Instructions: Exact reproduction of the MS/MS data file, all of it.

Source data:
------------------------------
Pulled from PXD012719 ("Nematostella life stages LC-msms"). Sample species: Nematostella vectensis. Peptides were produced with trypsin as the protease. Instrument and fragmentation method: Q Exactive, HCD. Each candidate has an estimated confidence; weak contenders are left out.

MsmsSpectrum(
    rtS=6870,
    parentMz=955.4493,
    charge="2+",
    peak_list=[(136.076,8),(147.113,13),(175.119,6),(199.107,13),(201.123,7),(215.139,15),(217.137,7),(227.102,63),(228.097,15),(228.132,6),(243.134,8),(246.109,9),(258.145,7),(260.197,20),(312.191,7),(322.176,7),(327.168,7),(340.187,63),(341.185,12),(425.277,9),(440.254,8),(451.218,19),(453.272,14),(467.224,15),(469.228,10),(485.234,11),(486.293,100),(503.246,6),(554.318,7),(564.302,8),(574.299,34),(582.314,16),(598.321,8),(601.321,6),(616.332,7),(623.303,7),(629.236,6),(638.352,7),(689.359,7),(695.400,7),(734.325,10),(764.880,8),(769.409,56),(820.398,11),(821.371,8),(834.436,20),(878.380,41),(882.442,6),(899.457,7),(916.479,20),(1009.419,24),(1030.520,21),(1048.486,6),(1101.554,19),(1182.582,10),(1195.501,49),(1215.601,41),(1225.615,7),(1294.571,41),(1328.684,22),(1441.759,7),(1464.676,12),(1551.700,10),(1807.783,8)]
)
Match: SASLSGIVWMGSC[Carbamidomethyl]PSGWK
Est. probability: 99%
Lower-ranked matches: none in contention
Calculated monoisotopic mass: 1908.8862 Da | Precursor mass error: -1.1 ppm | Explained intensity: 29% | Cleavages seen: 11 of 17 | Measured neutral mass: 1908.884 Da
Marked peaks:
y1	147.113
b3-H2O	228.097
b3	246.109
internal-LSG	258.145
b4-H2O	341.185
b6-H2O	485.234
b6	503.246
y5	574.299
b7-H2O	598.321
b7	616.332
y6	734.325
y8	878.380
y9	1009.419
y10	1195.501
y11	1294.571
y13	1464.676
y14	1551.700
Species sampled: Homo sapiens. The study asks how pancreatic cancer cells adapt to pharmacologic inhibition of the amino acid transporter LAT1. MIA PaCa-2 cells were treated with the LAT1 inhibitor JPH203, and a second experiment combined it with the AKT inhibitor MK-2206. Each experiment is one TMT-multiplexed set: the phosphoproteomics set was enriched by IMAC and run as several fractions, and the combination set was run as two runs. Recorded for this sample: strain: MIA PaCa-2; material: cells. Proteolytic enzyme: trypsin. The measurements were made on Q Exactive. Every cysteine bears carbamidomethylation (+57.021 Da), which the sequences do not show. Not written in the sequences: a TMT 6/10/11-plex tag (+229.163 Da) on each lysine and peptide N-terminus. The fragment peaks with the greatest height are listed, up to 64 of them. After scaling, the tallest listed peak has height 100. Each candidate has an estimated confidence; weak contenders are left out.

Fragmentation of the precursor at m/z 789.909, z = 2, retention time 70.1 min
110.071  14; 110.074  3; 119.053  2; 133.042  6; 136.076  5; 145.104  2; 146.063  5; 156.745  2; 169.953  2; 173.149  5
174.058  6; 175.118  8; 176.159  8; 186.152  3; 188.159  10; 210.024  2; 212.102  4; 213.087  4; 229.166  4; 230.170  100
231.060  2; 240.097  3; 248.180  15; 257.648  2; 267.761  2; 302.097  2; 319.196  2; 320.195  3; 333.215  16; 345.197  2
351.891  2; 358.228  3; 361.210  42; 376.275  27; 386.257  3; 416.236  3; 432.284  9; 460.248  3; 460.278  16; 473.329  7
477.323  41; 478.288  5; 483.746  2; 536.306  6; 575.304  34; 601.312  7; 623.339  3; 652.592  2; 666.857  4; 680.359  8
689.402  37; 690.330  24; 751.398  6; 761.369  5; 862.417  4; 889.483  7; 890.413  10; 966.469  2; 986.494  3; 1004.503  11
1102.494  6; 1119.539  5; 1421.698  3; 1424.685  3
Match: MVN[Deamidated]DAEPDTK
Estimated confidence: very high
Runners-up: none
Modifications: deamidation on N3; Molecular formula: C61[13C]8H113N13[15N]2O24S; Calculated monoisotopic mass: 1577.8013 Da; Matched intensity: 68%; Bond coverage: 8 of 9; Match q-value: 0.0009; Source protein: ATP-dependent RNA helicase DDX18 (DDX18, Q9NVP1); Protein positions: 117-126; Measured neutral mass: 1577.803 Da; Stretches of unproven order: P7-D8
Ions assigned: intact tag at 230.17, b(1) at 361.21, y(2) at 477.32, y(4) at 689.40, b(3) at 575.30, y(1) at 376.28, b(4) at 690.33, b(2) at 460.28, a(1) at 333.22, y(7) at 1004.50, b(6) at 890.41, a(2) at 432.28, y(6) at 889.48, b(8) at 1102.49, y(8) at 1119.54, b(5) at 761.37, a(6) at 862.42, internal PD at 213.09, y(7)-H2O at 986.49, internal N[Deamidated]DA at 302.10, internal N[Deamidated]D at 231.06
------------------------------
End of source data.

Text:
Pulled from PXD012719 ("Nematostella life stages LC-msms"). Sample species: Nematostella vectensis. Peptides were produced with trypsin as the protease. Instrument and fragmentation method: Q Exactive, HCD. Each candidate has an estimated confidence; weak contenders are left out.

MsmsSpectrum(
    rtS=6870,
    parentMz=955.4493,
    charge="2+",
    peak_list=[(136.076,8),(147.113,13),(175.119,6),(199.107,13),(201.123,7),(215.139,15),(217.137,7),(227.102,63),(228.097,15),(228.132,6),(243.134,8),(246.109,9),(258.145,7),(260.197,20),(312.191,7),(322.176,7),(327.168,7),(340.187,63),(341.185,12),(425.277,9),(440.254,8),(451.218,19),(453.272,14),(467.224,15),(469.228,10),(485.234,11),(486.293,100),(503.246,6),(554.318,7),(564.302,8),(574.299,34),(582.314,16),(598.321,8),(601.321,6),(616.332,7),(623.303,7),(629.236,6),(638.352,7),(689.359,7),(695.400,7),(734.325,10),(764.880,8),(769.409,56),(820.398,11),(821.371,8),(834.436,20),(878.380,41),(882.442,6),(899.457,7),(916.479,20),(1009.419,24),(1030.520,21),(1048.486,6),(1101.554,19),(1182.582,10),(1195.501,49),(1215.601,41),(1225.615,7),(1294.571,41),(1328.684,22),(1441.759,7),(1464.676,12),(1551.700,10),(1807.783,8)]
)
Match: SASLSGIVWMGSC[Carbamidomethyl]PSGWK
Est. probability: 99%
Lower-ranked matches: none in contention
Calculated monoisotopic mass: 1908.8862 Da | Precursor mass error: -1.1 ppm | Explained intensity: 29% | Cleavages seen: 11 of 17 | Measured neutral mass: 1908.884 Da
Marked peaks:
y1	147.113
b3-H2O	228.097
b3	246.109
internal-LSG	258.145
b4-H2O	341.185
b6-H2O	485.234
b6	503.246
y5	574.299
b7-H2O	598.321
b7	616.332
y6	734.325
y8	878.380
y9	1009.419
y10	1195.501
y11	1294.571
y13	1464.676
y14	1551.700
Species sampled: Homo sapiens. The study asks how pancreatic cancer cells adapt to pharmacologic inhibition of the amino acid transporter LAT1. MIA PaCa-2 cells were treated with the LAT1 inhibitor JPH203, and a second experiment combined it with the AKT inhibitor MK-2206. Each experiment is one TMT-multiplexed set: the phosphoproteomics set was enriched by IMAC and run as several fractions, and the combination set was run as two runs. Recorded for this sample: strain: MIA PaCa-2; material: cells. Proteolytic enzyme: trypsin. The measurements were made on Q Exactive. Every cysteine bears carbamidomethylation (+57.021 Da), which the sequences do not show. Not written in the sequences: a TMT 6/10/11-plex tag (+229.163 Da) on each lysine and peptide N-terminus. The fragment peaks with the greatest height are listed, up to 64 of them. After scaling, the tallest listed peak has height 100. Each candidate has an estimated confidence; weak contenders are left out.

Fragmentation of the precursor at m/z 789.909, z = 2, retention time 70.1 min
110.071  14; 110.074  3; 119.053  2; 133.042  6; 136.076  5; 145.104  2; 146.063  5; 156.745  2; 169.953  2; 173.149  5
174.058  6; 175.118  8; 176.159  8; 186.152  3; 188.159  10; 210.024  2; 212.102  4; 213.087  4; 229.166  4; 230.170  100
231.060  2; 240.097  3; 248.180  15; 257.648  2; 267.761  2; 302.097  2; 319.196  2; 320.195  3; 333.215  16; 345.197  2
351.891  2; 358.228  3; 361.210  42; 376.275  27; 386.257  3; 416.236  3; 432.284  9; 460.248  3; 460.278  16; 473.329  7
477.323  41; 478.288  5; 483.746  2; 536.306  6; 575.304  34; 601.312  7; 623.339  3; 652.592  2; 666.857  4; 680.359  8
689.402  37; 690.330  24; 751.398  6; 761.369  5; 862.417  4; 889.483  7; 890.413  10; 966.469  2; 986.494  3; 1004.503  11
1102.494  6; 1119.539  5; 1421.698  3; 1424.685  3
Match: MVN[Deamidated]DAEPDTK
Estimated confidence: very high
Runners-up: none
Modifications: deamidation on N3; Molecular formula: C61[13C]8H113N13[15N]2O24S; Calculated monoisotopic mass: 1577.8013 Da; Matched intensity: 68%; Bond coverage: 8 of 9; Match q-value: 0.0009; Source protein: ATP-dependent RNA helicase DDX18 (DDX18, Q9NVP1); Protein positions: 117-126; Measured neutral mass: 1577.803 Da; Stretches of unproven order: P7-D8
Ions assigned: intact tag at 230.17, b(1) at 361.21, y(2) at 477.32, y(4) at 689.40, b(3) at 575.30, y(1) at 376.28, b(4) at 690.33, b(2) at 460.28, a(1) at 333.22, y(7) at 1004.50, b(6) at 890.41, a(2) at 432.28, y(6) at 889.48, b(8) at 1102.49, y(8) at 1119.54, b(5) at 761.37, a(6) at 862.42, internal PD at 213.09, y(7)-H2O at 986.49, internal N[Deamidated]DA at 302.10, internal N[Deamidated]D at 231.06